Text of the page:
Wednesday, 20 March 2013

What is 'rape culture'?

Today my daughter posted a link on Facebook and the title intrigued me - ' So you're tired of hearing about 'rape culture'. It is an excellent blog that I thought is was worth re-posting. It is a very thought provoking blog that brings together many examples of what the writer feels defines rape culture and the resulting comments are almost as interesting as the article. One person commented that:

"in the case where athletes are involved, you usually see a concerted effort to defend the rapist, blame the victim, and cover up the crime. This is where I feel the “culture” part comes in. Like when OJ was found not guilty. People cheered, even though the evidence was against him, because he was a cherished, former athlete. Or when church abuse victims are threatened and ostracized for coming forward and tarnishing the reputation of a priest."

This actually speaks to the 'culture' or societal norms that are being tolerated or even embraced by groups and individuals. What is happening in a community that speaks up and defends such behaviour? More important is the question: what can we do to change it? Sometimes these issues seem so overwhelmingly large or impossible to change by yourself, that we just don't try.

Each of us can make a difference and contribute to a healthier culture, and it starts with your own thinking and your own language and what you are willing to stand by and allow to happen. I gave birth to five pretty amazing children, three girls and two boys. My first priority with them was to always teach them to be kind and to give to your community and support and defend others when needed. To be fearless when the time came to stand up and say ' STOP - this is wrong". I hope I got it right, because for me they are one more step towards positive change. They are a way to break the cycle. I believe that they ARE kind, and I believe they would make that stand. I would, and they know it, I have shown them how to do it.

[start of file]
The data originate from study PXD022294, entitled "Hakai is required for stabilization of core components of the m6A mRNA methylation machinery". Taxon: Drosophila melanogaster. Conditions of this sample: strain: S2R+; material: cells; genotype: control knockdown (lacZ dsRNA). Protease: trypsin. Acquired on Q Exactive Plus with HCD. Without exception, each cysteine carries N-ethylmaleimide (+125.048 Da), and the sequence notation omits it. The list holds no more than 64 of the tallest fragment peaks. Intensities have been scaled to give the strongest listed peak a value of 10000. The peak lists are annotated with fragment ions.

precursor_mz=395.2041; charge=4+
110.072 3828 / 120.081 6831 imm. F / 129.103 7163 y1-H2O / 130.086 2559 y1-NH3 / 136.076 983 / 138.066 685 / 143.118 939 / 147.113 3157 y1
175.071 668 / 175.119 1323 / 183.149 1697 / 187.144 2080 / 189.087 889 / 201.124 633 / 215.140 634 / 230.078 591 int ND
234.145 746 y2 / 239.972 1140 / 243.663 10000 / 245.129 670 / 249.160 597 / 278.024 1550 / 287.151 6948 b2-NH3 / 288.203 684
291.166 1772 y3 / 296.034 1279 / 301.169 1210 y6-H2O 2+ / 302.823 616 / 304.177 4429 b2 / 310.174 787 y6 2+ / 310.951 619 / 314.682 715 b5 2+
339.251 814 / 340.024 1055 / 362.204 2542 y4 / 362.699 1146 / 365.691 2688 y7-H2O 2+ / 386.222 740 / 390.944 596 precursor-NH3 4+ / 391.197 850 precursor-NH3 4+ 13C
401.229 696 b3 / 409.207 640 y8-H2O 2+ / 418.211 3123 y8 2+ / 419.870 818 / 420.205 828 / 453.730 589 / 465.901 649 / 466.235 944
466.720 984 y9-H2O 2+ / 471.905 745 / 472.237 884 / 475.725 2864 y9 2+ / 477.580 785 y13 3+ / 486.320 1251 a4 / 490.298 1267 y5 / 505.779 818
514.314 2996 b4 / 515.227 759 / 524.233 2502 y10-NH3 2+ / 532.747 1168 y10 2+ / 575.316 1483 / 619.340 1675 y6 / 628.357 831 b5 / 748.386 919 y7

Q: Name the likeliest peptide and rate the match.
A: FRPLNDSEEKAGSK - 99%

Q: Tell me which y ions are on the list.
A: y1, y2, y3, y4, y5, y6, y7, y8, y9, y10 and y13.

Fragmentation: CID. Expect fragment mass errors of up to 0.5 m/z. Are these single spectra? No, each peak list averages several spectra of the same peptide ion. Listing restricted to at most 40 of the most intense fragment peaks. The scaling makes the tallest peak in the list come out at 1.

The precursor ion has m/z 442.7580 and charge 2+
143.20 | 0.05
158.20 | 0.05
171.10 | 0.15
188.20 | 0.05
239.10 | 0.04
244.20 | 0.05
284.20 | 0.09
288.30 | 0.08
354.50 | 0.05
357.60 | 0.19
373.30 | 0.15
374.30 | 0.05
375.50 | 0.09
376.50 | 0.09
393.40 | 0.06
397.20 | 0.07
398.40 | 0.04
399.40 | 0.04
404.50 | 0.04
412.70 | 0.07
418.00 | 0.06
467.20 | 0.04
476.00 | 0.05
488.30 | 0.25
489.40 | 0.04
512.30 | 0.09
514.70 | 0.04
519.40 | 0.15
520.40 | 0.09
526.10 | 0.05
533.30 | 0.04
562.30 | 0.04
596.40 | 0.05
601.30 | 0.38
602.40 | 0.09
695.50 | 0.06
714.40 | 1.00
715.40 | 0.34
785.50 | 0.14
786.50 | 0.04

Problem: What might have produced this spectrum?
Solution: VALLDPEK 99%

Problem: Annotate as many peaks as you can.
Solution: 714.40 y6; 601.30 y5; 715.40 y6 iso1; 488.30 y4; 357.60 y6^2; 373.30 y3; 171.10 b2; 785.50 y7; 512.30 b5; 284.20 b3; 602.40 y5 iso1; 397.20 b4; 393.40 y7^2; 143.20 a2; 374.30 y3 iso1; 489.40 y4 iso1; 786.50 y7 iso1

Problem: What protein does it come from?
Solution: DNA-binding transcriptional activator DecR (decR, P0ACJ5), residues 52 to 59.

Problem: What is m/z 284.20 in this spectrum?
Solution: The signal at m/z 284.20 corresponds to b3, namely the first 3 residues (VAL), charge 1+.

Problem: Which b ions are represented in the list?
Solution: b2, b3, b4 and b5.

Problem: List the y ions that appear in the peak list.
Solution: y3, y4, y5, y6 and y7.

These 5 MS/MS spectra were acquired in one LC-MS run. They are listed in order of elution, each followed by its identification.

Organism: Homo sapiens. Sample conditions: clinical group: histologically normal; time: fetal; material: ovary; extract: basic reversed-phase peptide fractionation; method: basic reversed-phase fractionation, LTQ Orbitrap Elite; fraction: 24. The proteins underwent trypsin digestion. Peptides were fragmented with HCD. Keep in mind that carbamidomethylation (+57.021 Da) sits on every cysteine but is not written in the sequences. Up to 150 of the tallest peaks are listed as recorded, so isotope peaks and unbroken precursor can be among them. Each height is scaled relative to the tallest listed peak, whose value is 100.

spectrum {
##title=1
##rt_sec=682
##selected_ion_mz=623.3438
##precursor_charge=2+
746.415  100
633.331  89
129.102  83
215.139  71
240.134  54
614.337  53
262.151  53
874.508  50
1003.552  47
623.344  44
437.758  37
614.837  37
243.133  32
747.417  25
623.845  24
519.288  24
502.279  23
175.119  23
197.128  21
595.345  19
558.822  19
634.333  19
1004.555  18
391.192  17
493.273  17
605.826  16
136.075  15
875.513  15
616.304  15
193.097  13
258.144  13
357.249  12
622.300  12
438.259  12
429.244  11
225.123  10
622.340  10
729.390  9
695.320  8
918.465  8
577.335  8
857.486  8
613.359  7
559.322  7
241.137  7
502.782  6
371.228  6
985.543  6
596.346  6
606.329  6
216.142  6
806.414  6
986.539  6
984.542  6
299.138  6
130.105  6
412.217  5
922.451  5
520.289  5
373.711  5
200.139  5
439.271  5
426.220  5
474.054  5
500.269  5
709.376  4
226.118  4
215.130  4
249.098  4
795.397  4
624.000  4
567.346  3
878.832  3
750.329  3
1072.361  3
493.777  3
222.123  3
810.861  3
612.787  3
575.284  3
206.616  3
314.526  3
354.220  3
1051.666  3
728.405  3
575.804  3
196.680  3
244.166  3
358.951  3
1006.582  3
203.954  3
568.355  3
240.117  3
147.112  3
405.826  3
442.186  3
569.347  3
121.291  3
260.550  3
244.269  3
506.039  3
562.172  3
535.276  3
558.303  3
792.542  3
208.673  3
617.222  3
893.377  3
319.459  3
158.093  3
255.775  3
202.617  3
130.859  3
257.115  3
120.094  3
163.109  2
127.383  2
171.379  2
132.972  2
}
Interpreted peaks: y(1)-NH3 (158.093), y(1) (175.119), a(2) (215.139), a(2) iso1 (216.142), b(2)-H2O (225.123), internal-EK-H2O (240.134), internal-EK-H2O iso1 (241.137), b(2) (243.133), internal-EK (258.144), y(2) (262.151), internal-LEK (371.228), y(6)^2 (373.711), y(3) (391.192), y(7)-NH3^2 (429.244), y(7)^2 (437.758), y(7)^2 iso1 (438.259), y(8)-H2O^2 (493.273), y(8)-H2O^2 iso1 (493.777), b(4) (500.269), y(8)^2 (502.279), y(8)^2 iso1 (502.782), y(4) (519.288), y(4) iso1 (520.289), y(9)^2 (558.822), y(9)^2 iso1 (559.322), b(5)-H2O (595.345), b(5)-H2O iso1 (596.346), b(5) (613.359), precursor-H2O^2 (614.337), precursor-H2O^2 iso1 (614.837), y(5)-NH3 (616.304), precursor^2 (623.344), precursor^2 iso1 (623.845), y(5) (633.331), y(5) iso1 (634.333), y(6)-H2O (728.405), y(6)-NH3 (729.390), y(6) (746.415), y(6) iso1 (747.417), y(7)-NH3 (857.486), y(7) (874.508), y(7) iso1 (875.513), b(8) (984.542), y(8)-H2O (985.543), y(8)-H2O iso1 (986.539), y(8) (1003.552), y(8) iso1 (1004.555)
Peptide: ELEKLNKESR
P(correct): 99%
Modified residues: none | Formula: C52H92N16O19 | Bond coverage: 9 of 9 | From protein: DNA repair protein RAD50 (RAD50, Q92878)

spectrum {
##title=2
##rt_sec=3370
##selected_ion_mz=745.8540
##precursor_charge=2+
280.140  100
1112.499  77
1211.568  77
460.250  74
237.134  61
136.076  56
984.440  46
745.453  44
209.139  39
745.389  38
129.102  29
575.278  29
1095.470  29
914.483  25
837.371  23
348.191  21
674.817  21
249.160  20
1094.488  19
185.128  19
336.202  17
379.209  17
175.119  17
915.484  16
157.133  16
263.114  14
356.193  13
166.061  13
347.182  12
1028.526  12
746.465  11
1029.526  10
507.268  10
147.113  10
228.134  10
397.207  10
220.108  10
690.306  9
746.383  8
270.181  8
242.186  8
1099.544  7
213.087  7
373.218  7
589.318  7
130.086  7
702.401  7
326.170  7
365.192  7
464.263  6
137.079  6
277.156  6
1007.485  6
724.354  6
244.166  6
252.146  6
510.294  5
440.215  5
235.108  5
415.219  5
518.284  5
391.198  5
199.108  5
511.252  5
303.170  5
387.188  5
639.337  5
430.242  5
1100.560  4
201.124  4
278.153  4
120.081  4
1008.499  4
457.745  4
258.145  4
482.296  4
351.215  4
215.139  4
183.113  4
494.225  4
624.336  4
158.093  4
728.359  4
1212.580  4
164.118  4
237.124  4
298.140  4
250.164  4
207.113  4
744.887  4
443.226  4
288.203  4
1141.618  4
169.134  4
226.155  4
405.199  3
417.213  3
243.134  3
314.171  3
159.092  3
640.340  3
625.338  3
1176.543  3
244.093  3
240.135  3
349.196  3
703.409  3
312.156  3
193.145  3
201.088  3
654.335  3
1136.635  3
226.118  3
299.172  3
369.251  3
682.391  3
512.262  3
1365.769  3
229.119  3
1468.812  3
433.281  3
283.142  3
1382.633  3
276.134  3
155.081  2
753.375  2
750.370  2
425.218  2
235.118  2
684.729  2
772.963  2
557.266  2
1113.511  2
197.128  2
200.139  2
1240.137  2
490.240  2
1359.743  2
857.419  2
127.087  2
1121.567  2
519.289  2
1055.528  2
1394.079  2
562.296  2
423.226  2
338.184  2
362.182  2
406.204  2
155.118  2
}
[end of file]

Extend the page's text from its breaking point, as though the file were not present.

So....lead by example. Don't just read about these events and think how awful they are. Make a conscious decision about how to act, talk and think in your relationships; with your children, siblings, parents, co-workers, partners, teammates. Be thoughtful. Be kind. Be THE difference.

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